God Bless,

    Nelson Doyle

  33. Paula Mitchell Bentley

    On December 8, 2008 at 4:56 pm

    This was a well written, easy to follow article that lead readers down the path these scientists walked. It seems that some people will do anything for money, power and recognition. It’s sad to see such highly trained, intelligent people throwing it all away.

  34. Eunice Tan

    On December 8, 2008 at 10:17 pm

    This is very interesting. I don’t have any idea about this kind of scandal. You make me aware of this thing.

  35. Anne Lyken Garner

    On December 9, 2008 at 1:38 pm

    I did see the Raj Persaud on TV. He used to be a trusted authority on matters of the mind. I was sorry to hear about that. I also watched a documentary about that doctor who claimed to have cloned a human. I often wonder how on earth he thought he could get away with that.

    Great article.

  36. nobert soloria bermosa

    On December 10, 2008 at 6:06 am

    nice post great job

  37. Bren Parks

    On December 11, 2008 at 10:36 am

    It is truly frightening to think about how these scientist have conducted themselves. Their actions could effect so many.

  38. Ruby Hawk

    On December 11, 2008 at 9:23 pm

    We respect and acknowledge the research of these scientists and how do we know which studies are false. It is scary to think about who else is out there with false data in the medical field that our lives depend on.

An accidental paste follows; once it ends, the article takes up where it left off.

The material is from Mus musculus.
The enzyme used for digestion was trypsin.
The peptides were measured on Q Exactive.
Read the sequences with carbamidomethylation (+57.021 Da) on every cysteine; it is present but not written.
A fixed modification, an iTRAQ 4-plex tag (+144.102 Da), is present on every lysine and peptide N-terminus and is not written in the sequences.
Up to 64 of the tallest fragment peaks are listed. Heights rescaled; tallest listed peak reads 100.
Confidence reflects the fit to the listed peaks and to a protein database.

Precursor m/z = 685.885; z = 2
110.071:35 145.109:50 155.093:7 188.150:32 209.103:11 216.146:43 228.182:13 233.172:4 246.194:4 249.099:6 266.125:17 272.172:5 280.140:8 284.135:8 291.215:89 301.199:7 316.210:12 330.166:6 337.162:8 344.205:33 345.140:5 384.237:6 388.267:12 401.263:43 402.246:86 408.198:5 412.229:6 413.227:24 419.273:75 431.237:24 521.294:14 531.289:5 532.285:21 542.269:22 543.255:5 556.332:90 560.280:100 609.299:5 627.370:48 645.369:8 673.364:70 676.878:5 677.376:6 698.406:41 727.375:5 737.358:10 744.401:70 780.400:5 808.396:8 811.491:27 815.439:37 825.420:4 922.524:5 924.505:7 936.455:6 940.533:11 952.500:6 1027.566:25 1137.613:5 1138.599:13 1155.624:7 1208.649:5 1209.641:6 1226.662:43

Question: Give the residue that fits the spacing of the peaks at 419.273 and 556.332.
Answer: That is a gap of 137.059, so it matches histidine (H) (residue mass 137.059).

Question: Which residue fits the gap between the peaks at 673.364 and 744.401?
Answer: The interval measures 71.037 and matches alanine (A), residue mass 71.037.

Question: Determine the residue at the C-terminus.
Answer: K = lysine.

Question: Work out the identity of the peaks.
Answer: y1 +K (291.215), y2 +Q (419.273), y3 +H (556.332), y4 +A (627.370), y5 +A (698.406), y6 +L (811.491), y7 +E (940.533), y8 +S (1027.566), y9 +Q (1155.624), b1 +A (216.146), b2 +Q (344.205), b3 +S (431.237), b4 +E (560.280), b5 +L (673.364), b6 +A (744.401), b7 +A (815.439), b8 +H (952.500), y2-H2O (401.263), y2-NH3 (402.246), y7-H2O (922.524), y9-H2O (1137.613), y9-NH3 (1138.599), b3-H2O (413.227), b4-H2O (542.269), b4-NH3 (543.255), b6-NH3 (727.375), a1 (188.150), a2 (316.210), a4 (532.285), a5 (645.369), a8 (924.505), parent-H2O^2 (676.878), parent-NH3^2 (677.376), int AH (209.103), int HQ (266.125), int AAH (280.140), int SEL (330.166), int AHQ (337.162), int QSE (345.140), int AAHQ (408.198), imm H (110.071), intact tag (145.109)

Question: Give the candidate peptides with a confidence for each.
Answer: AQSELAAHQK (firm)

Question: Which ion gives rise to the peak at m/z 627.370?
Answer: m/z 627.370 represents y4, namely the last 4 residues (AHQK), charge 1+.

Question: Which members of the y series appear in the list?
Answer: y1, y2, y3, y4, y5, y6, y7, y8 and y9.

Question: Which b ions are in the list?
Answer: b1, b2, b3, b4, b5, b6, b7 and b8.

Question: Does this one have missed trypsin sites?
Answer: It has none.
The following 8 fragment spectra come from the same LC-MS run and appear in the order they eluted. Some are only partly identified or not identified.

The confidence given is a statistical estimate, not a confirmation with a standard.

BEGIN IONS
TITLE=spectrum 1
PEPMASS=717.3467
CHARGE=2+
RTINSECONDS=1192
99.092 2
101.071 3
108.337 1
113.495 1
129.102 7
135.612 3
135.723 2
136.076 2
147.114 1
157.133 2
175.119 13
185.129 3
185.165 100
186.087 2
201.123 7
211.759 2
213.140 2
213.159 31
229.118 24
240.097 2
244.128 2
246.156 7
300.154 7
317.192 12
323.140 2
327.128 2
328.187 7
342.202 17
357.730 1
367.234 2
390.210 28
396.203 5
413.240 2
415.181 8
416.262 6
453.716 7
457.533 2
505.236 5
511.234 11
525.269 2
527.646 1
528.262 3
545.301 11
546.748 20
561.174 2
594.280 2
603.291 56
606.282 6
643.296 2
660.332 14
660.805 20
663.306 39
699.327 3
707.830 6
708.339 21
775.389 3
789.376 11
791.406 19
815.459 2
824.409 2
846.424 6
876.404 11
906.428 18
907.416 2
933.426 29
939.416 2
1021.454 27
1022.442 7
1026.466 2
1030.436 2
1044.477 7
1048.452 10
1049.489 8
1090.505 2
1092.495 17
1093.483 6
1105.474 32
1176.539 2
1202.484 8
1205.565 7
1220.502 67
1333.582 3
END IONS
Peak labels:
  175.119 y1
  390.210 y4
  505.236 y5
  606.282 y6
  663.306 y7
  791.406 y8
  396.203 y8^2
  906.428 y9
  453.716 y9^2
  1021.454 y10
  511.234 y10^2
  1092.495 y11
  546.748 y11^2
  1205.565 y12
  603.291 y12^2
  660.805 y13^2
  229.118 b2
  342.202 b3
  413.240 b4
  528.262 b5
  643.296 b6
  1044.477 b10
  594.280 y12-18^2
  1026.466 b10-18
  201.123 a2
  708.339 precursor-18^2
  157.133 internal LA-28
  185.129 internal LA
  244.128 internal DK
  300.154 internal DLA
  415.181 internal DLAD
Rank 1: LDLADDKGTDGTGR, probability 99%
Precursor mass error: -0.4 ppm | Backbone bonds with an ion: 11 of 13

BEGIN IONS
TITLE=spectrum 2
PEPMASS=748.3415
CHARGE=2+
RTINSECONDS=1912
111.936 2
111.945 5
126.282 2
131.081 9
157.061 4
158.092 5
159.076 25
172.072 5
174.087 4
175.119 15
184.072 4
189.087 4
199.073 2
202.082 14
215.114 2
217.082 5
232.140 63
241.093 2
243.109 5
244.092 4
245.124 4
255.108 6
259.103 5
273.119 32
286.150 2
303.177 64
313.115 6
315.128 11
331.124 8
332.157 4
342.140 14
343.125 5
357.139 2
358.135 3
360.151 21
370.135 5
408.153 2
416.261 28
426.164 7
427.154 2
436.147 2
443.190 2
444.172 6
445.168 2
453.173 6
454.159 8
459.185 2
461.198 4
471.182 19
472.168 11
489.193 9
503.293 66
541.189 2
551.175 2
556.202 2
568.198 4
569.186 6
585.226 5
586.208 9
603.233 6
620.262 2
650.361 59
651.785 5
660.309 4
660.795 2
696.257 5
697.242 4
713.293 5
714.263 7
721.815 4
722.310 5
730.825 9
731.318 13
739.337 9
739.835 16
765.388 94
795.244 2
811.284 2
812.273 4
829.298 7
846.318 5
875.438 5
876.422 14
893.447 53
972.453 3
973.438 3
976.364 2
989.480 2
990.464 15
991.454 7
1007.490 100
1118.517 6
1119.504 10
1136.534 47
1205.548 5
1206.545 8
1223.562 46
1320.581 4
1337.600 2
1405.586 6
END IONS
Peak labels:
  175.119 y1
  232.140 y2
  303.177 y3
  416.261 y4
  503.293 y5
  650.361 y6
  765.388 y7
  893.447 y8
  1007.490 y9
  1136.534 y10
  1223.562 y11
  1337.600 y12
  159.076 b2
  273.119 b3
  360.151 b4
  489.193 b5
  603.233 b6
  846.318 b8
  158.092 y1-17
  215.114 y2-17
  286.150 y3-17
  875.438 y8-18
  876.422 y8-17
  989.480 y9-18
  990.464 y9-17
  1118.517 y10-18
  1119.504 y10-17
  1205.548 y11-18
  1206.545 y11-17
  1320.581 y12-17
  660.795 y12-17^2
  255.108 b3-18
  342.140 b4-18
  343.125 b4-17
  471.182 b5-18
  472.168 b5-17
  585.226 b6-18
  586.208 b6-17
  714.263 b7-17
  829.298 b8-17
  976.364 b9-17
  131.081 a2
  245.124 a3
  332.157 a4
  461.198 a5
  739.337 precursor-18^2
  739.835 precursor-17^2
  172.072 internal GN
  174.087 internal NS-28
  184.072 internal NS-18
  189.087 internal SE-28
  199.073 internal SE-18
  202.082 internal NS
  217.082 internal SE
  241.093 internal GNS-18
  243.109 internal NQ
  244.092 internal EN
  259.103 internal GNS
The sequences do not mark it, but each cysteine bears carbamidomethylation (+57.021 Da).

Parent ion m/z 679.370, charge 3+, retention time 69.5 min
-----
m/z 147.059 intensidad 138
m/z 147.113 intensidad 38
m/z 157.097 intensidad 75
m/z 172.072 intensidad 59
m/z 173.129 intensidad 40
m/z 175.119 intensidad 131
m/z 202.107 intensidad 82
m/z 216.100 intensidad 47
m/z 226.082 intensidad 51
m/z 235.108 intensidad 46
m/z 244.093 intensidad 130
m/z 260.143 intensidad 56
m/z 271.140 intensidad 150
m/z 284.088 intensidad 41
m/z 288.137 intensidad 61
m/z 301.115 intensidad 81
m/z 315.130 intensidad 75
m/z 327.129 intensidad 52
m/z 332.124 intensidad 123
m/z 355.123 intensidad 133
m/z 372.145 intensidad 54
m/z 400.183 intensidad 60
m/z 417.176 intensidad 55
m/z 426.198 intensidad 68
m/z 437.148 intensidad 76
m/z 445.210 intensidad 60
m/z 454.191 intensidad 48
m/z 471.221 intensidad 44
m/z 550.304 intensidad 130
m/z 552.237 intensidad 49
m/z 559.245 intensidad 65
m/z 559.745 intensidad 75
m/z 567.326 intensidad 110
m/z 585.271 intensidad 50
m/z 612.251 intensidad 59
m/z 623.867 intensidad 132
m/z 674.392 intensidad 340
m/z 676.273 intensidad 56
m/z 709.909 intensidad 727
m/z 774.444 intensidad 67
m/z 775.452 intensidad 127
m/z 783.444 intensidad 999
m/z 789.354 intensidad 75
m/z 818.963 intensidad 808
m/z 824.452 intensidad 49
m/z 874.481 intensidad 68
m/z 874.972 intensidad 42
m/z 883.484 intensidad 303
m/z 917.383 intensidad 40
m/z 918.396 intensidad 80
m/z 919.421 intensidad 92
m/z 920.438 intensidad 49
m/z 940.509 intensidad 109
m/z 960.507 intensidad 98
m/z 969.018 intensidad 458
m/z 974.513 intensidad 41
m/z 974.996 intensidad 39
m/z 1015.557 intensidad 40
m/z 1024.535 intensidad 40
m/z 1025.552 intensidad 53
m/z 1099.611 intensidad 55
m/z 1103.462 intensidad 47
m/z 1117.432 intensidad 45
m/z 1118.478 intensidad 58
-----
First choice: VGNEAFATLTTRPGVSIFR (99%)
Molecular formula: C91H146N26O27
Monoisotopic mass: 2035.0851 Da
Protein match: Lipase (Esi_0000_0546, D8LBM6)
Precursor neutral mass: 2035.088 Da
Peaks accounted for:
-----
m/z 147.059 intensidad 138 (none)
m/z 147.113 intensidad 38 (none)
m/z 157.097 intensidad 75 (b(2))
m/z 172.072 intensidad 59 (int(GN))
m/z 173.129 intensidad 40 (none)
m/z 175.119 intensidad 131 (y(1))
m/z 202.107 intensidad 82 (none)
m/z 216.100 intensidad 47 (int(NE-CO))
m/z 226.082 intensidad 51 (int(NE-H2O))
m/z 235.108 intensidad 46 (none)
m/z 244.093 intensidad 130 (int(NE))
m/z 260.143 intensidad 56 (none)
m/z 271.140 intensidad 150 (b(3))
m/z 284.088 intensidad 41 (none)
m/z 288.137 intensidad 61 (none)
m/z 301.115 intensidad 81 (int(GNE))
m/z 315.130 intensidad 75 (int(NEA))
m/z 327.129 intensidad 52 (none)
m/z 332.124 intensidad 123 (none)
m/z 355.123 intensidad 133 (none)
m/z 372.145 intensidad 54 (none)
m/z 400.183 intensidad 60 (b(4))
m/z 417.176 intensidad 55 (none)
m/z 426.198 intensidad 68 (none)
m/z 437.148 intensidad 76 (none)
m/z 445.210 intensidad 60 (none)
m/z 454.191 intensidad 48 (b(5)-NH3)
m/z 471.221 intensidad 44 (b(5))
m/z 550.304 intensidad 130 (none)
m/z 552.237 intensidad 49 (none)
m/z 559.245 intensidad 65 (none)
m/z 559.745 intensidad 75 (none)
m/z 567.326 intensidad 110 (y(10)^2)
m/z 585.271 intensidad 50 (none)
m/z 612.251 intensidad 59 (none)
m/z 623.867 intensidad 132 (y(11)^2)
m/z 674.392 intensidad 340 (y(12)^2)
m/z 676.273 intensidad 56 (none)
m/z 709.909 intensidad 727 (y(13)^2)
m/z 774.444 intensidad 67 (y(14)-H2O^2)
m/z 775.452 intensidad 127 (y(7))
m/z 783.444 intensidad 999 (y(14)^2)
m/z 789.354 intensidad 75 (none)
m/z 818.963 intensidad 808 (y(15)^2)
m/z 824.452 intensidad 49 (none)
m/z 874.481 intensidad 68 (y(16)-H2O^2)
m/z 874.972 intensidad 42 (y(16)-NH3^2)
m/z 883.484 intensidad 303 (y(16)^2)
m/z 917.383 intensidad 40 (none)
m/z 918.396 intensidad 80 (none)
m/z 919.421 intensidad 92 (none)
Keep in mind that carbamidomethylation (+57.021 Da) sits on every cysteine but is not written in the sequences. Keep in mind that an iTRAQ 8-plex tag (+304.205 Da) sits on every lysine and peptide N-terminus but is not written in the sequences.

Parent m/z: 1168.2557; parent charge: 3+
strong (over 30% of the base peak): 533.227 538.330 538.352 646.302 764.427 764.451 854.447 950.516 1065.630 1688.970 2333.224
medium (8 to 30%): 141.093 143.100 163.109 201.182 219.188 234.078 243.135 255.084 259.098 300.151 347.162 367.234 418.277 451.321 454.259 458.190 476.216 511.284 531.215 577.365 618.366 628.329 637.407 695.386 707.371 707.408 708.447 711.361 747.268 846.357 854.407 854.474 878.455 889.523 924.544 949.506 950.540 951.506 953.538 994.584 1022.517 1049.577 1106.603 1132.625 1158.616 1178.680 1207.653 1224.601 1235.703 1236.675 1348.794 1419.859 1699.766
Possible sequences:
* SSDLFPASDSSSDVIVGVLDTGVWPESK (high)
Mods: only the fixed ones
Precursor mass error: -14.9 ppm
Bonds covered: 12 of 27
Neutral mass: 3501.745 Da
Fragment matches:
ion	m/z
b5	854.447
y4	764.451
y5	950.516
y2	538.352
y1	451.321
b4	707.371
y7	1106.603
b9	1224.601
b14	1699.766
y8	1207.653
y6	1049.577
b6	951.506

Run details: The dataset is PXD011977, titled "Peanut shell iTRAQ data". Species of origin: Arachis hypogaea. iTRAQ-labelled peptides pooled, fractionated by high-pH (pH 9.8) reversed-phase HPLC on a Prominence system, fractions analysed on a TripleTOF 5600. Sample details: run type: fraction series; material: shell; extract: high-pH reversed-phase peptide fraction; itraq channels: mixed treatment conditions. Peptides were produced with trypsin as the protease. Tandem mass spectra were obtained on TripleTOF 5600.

39. Adam Henry Sears

    On December 14, 2008 at 10:45 pm

    Hi Eddie, how are you?
    I find your article is quite informative… and disheartening. To think that these people were entrusted with a degree from any institution, … all I can do is shake my head in dismay. Thanks for sharing.

  40. Johaubannah

    On December 30, 2008 at 8:57 am

    Scientists are also human that can make mistakes. They are sometimes obsessed in what they are doing. We called it crazy, insane. Hmmm but most of them are helpful isn’t it? Great one Eddie.

  41. Jenny Heart

    On January 11, 2009 at 8:42 am

    Great information that help us realize we need to research more, when it comes to our health. great writing!

  42. Michele Cameron Drew

    On January 14, 2009 at 12:45 am

    Eddie.. great article! Great research and well written as always. Love your work!